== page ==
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Special Counsel Robert Mueller’s probe continued to intensify with charges released against former Trump-whisperer Michael Flynn over the weekend and, on Tuesday, the former FBI Director let us know just how much his investigation is costing the American taxpayer.


The Department of Justice published an expenditure statement that outlines the costs from May 17, 2017 to September 30, 2017. In those months, the costs of the probe totaled just over $3.2 million — here’s the breakdown of where the money went, according to the filling:

  • Personnel Compensation and Benefits – $1,709,597
  • Travel and Transportation of Persons  – $223,643
  • Transportation of Things – $156
  • Rent, Communications, and Utilities – $362,550
  • Contractual Services – $157,339
  • Supplies and Materials – $26,442
  • Acquisition of Equipment – $733,969

The report also includes a brief series of footnotes stating that the money for Mueller’s probe comes from the DOJ’s funding and that the department sets aside money for “the permanent, indefinite appropriation for independent counsels.”

RARE POV: With Paul Manafort, Robert Mueller’s investigation is just getting started

The heftiest price tag was the salaries of the employees at $1.7 million. Of that money, $1.2 million was paid to Department of Justice employees who were brought on board Mueller’s probe and $500,696 was paid to outside employees like Mueller and his partner James Quarles, who was an assistant prosecutor in the Watergate investigation that brought down Nixon.

As the probe gains steam, there’s no doubt that the ticket on Mueller’s men continues to increase — the DOJ’s filing only shows the expenses until September 30, when the probe was still in a relatively early stage. Remember, they didn’t even charge Paul Manafort until the end of October. It’s also possible that since these filings, more agents have been brought on with the investigation. Witnesses who have had the displeasure of finding themselves before Mueller’s men told The Washington Post that teams of agents rotate through for interviews and each team seems to be focusing on a different target. One cell of agents may be concentrating on possible crimes committed by Michael Flynn while another is only concerned with the activities of another Trump associate like Jared Kushner or Reince Priebus.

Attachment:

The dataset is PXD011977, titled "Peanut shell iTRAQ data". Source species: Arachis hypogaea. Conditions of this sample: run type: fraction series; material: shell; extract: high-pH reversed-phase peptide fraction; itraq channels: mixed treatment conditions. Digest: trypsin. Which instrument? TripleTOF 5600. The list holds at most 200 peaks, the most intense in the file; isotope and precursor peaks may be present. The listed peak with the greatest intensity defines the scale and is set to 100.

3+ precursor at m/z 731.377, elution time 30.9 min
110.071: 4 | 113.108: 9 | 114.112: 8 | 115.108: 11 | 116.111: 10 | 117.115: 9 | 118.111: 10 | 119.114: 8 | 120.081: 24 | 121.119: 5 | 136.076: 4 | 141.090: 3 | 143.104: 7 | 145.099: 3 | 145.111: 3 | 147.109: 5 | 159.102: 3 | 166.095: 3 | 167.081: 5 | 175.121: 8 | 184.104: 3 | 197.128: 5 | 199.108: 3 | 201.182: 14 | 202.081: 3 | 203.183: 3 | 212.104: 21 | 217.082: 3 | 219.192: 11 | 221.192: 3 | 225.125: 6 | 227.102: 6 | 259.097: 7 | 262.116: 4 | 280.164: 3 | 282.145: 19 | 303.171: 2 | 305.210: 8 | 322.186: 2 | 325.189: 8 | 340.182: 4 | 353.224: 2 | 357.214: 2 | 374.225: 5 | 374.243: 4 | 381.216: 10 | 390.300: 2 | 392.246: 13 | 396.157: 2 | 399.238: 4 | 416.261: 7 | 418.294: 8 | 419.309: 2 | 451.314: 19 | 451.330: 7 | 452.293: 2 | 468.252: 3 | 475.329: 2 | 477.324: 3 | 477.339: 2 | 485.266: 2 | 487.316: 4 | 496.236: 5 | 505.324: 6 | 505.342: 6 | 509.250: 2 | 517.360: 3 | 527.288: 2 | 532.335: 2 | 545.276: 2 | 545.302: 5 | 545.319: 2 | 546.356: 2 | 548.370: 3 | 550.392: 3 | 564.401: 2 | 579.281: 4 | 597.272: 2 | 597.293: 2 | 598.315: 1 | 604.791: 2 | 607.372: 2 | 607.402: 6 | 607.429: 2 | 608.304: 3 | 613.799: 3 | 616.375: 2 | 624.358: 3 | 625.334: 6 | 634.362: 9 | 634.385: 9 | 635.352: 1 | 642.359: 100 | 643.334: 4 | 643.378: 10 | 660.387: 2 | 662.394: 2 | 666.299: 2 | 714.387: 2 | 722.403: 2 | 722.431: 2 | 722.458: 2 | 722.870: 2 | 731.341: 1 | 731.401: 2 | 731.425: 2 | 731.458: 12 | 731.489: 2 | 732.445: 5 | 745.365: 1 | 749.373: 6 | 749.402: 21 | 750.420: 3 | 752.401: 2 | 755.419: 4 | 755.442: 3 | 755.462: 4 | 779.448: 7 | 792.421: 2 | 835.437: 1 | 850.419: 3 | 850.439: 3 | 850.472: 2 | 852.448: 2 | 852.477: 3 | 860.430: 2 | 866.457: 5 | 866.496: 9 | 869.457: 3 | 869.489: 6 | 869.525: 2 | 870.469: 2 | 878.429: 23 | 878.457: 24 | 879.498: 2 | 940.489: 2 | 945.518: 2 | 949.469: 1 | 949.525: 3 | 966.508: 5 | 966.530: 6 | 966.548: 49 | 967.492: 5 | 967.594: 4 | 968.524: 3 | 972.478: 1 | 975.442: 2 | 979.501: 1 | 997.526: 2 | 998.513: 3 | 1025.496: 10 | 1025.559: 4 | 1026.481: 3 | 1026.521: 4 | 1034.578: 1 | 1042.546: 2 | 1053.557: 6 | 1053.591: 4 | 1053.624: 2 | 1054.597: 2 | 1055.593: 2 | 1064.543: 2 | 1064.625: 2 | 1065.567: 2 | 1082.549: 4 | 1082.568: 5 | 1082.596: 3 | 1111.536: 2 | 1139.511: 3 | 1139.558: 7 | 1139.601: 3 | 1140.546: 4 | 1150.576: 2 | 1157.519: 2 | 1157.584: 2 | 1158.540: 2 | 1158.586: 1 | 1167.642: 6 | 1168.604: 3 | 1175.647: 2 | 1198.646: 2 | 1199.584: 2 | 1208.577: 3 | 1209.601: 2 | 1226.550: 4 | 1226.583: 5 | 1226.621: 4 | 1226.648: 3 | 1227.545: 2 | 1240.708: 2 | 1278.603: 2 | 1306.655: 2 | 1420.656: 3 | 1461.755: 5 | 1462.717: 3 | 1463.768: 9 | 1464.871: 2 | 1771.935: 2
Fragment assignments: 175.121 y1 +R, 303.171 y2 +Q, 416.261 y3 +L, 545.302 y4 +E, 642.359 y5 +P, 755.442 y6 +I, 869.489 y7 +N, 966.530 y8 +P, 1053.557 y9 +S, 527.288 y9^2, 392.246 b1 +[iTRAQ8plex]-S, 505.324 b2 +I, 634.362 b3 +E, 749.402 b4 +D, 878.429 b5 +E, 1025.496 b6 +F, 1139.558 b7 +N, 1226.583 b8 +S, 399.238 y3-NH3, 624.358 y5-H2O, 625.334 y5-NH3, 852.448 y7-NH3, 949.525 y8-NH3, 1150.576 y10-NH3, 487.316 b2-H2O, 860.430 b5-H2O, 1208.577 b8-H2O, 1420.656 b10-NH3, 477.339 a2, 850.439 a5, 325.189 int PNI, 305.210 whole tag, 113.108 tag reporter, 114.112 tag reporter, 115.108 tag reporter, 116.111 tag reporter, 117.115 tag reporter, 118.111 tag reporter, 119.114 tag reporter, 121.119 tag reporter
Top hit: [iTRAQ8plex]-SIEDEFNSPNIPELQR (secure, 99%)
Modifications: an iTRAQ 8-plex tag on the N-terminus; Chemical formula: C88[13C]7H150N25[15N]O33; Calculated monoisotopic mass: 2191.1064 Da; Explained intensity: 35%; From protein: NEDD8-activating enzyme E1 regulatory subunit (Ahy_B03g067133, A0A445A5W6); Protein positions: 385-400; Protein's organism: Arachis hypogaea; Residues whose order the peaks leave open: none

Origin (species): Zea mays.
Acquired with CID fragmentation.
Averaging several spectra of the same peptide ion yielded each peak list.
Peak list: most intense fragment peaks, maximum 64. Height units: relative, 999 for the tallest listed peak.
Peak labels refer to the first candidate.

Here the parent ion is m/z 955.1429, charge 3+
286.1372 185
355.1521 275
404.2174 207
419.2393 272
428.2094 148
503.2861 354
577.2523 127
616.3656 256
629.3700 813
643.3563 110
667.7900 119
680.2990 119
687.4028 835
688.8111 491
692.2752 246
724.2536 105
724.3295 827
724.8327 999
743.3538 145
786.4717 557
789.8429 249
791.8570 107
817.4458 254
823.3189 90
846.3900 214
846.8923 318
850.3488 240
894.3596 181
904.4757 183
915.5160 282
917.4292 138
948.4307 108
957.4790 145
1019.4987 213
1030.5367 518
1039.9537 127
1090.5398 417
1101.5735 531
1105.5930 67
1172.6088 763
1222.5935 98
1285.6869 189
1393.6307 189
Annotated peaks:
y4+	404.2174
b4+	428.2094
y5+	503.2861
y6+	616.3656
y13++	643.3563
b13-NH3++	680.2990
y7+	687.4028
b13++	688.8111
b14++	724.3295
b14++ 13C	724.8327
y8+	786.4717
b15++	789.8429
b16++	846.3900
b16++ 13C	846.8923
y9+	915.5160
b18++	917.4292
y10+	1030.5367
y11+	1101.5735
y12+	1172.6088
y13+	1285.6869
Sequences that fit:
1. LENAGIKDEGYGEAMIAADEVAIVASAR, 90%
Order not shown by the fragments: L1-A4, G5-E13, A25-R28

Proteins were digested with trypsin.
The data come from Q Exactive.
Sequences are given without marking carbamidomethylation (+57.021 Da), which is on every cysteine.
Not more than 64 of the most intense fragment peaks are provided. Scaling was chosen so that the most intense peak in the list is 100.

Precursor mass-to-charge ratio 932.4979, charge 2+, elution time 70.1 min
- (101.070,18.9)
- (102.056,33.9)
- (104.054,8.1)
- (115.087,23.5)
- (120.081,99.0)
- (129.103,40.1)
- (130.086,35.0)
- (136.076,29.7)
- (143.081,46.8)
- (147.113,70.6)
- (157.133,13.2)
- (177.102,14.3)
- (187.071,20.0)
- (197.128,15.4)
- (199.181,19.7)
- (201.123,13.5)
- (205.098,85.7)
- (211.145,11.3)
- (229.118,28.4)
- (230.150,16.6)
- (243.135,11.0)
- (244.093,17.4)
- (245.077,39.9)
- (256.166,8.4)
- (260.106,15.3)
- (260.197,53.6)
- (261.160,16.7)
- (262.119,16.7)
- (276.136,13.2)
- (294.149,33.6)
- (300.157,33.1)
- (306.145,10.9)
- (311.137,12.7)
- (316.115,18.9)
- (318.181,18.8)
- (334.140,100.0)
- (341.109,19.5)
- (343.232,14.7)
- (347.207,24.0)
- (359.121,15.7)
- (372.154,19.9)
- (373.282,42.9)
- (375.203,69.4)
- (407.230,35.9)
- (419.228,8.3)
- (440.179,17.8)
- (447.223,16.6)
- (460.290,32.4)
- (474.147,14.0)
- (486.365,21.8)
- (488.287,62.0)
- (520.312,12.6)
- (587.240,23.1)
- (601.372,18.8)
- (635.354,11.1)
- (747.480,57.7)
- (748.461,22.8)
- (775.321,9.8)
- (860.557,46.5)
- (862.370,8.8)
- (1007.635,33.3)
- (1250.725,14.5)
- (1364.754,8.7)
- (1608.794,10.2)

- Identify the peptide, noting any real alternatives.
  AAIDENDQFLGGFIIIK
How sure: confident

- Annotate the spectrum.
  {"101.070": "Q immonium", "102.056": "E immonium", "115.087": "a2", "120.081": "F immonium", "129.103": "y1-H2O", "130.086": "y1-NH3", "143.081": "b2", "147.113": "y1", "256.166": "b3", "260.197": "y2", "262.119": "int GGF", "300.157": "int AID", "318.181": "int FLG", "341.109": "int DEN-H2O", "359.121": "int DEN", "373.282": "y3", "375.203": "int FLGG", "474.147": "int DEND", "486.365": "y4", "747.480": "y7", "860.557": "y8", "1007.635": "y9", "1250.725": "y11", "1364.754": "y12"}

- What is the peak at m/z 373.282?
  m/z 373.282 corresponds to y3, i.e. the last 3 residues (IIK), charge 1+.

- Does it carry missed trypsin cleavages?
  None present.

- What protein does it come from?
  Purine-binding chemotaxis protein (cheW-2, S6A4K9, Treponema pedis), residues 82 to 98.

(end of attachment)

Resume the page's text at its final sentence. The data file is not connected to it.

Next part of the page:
Mueller has come under scrutiny in the last week when we learned that one of his top men was pulled from the probe after DOJ investigators found evidence that he sent partisan text messages. That investigator, Peter Strzok, was removed over the summer and critics of Mueller’s probe see his former role in the investigation as evidence that Mueller is leading an anti-Trump “witch hunt.” Reports about Strzok even prompted a tweet from the president.

Mueller’s investigation is probably going to continue evolving for a long time and while $3.2 million seems like a whole lot of dough, it’s barely a ripple in the DOJ’s coffer — the 2018 government funding bill sets aside $29 billion for the department and $8.8 billion for the FBI alone.

The last independent probe that gripped the American consciousness was special counsel Ken Starr’s investigation into Bill Clinton. In the final six months of his investigation, Starr racked up $6.2 million in dues and his total investigation cost about $40 million, per a 1999 CNN report. But even Starr doesn’t have the record, investigator Lawrenche Walsh spent $47.4 million while investigating the Iran-contra affair in Reagan.

Alex Thomas About the author:
Alex is from Delaware. He lives in DC.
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